Published: August 13th 2008July 13th 2007
Friday morning, jet lag awoke us atrociously early, but at least it afforded us a leisurely breakfast in the lobby before we left to drive the length of the northern coastline of Havana Vieja and Centro. The 8km Malecón (seawall) built in 1901 by the then American administration takes you past several interesting landmarks of Cuba’s wide-ranging history - from the Spanish era (grandiose), through American (largely utilitarian), British (global-colonial), Mafia (oddly communistic) and Post-Revolutionary (predominantly poor examples of 1970’s architecture - little seems to have been built since then). Along the way we passed the US Special Interests Office
set up by Carter in the late 1970’s and the scene of laughably simplistic finger-pointing propaganda billboards from both sides of the ideological divide. Right opposite the building the “Anti-Imperialist Square” (known by local wits as protestódromo
), was set up during the Elián González affair
in 2000 to host massive nationalist demonstrations against the USA.
Inevitably, our first stop was a cigar
factory - built in the 1930’s and little changed since then - either in layout, or in the almost entirely artisanal production process (it brought to mind a Sumatran safety-match factory I visited about thirty
years ago). Workers are allowed to smoke as many cigars as they like during their shift, but are body-searched on the way out to make sure they don’t take a single leaf with them. Unfortunately we were unable to spot many virgin thighs and certainly no rolling of tobacco leaves on said body parts. We did, of course, make our contribution to the economy by buying substantial quantities of cigars in the shop attached.
Not far away in Havana Centro the vast Plaza de la Revolución is dominated by the splendid 140m-high José Marti
monument - Cuba’s highest building - inside which we ascended to the viewing platform for fantastic 360-degree views of the whole city. Surrounding the plaza are mainly Batista
-era government buildings of mixed architectural quality, although there is an oddly pleasing Che Guevara metal sculpture on the wall of the Interior Ministry building: ‘Hasta la Victoria Siempre’
We made an obligatory stop at the neo-colonial Hotel Nacional built allegedly with Mafia money in the 1930’s and which certainly has a colourful past. We browsed the interesting bar full of 1930’s to 1950’s American memorabilia, and then bought some tickets for a recommended jazz concert the
following evening. From here we took the road tunnel beneath the harbour to the sixteenth century El Morro castle that offers sweeping views back across the city of Havana. The tobacco shop here boasted what was said at the time to be the longest (21 meters) cigar in the world, recognised in the Guinness Book of Records. In the rarefied world of long-cigar-rolling, however, things must move pretty quickly as I read in May 2008 that the El Morro shop had just won back its record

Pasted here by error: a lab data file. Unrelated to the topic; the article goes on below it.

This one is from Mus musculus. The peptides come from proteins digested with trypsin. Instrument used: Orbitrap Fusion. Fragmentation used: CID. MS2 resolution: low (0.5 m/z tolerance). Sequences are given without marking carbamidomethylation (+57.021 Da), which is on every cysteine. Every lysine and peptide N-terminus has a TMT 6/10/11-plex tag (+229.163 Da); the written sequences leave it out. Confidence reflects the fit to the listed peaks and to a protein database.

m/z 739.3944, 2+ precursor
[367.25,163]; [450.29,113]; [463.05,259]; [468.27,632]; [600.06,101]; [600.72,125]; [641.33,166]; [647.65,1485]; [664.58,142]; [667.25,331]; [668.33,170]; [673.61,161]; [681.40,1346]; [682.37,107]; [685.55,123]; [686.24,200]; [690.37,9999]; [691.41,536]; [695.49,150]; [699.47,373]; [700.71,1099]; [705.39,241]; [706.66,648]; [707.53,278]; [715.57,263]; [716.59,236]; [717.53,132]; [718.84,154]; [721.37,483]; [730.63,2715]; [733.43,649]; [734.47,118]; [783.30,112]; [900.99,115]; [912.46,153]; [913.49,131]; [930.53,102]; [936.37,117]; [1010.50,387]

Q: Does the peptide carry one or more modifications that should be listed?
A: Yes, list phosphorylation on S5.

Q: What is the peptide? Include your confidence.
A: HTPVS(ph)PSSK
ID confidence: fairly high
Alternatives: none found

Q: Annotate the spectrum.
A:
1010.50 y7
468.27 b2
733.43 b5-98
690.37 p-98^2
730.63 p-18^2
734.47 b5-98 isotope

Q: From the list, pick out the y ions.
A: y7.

(having lost it at some point in the intervening twelve months) with a humongous 45-meter stogie.
Returning to Havana Vieja, our (included) lunch was back at El Patio on Plaza de la Catedral. All the guidebooks say to have a drink here but to “skip the food” - and they are spot on. Also, don’t eat in the courtyard at a summer lunchtime - baking hot and completely airless.
After a siesta, we roused ourselves about five for further exploration of the old city that started with a mojito pit stop at the Hotel Ambos Mundos
whose rooftop bar has fine views and a good breeze. We then strolled along
the attractively renovated streets through Plaza de Armas, Plaza de San Francisco de Asis and Plaza Vieja. Outside the church on Plaza de San Francisco is a wonderfully homoerotic bronze sculpture of a benevolent Friar Junípero Serra and an almost naked (and seemingly well-endowed) native boy.
We were encouraged to see a number of museums, monuments and boutique hotels springing up in the renovated buildings, but there is hardly a shop to be seen anywhere...god knows where the old town inhabitants do their shopping.
On the northeast corner of Plaza Vieja we stopped in for daiquiris at the Café Taberna, an air-conditioned (very unusual in Havana) bar-café. Inside, a terrific quintet was playing irrepressible Cuban/Latino music, and a very talented couple was dancing salsa. A large group of Spanish students on holiday from Valencia were having a great night on the town and they even managed to get a couple of us onto the dance floor. Clearly the mojitos and daiquiris were beginning to kick in. There was a great atmosphere in the place and we were sorry to drag ourselves away.
“Music is always a
commentary on society.”
Retracing our steps we